Hardywood ParkLast minute changes to beer lists for festivals are simply the nature of the beast.  With that being said, some of the up to the last moment (possible) additions to today’s list for Microfestivus include some welcome additions.  Please keep in mind that oftentimes, until I see the beer being poured into my tasting glass, I might not believe it’ll be there.  Still, if these are true, I might be the very first in line to get a taste.

Hardywood Park Brewing Company (VA)  – Vinalia Urbana and Bourbon Cru.  Vinalia Urbana is a Belgian style Golden Ale which has been aged in white wine barrels.  I haven’t had the chance to taste this one quite yet, but most folks rate it pretty highly, referring to light apple and pear aromas and tastes, a light flavor from the barrel and perhaps from the wine used, and some candied fruit sweetness.  Bourbon Cru, a bourbon barreled Belgian Quad, has always been a personal favorite, with sweet bourbon out front and dark fruits not far behind.

Devils Backbone (VA) – The Devil Went Down to Oregon.  A collaboration with Oregon’s Ninkasi Brewing, this is a beer that has showed up occasionally in the area from time to time, and also had a brief run in a mixed bottle pack that sold in stores for a while.  It is an Imperial Rye Ale, and was a favorite out of that mixed beer set (along with an Imperial IPA called Double Gooch), and as you might expect, has that wonderfully good spicy (I always think it tastes like white pepper) aroma and taste.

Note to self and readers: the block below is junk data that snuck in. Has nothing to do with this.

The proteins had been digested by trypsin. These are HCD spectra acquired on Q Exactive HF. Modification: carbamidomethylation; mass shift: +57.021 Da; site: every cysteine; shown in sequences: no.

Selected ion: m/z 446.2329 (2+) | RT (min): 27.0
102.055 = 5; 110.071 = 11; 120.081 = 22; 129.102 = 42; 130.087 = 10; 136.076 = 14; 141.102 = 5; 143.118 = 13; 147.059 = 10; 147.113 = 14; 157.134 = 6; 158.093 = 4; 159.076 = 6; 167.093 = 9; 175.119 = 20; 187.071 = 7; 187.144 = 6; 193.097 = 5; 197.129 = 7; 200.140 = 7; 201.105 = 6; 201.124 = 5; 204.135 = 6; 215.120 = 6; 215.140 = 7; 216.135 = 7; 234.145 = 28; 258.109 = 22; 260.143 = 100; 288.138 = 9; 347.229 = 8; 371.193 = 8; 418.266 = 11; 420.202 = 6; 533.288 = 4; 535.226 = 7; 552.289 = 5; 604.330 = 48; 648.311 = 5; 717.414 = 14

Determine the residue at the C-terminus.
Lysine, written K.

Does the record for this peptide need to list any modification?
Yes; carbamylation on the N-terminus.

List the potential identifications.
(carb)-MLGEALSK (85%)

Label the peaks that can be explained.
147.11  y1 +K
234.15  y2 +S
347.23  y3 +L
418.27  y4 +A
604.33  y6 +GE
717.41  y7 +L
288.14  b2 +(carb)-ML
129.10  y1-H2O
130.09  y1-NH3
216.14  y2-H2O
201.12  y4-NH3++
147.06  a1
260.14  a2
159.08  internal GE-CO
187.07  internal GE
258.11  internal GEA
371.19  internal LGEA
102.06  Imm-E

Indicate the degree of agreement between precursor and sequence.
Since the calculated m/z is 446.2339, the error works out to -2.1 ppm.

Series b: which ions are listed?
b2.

DuClaw Brewing (MD) – Umeboshi Gose.  DuClaw uses a particular variety of Japanese plums for this one, and adds a spicing to the beer as well not through traditional coriander but through the use of Japanese Shiso leaves, imparting a mintyness to the beer.

Not So Hidden Gems?

There will be plenty of beers to try out at Microfestivus tomorrow, representing all sorts of different styles and takes on a style.  Part of the fun and curiosity of any beer festival is making the most of what you’ll try, and hopefully finding memorable beers to base future curiosity on.  Which ones will you not want to miss?  Here are a few to consider: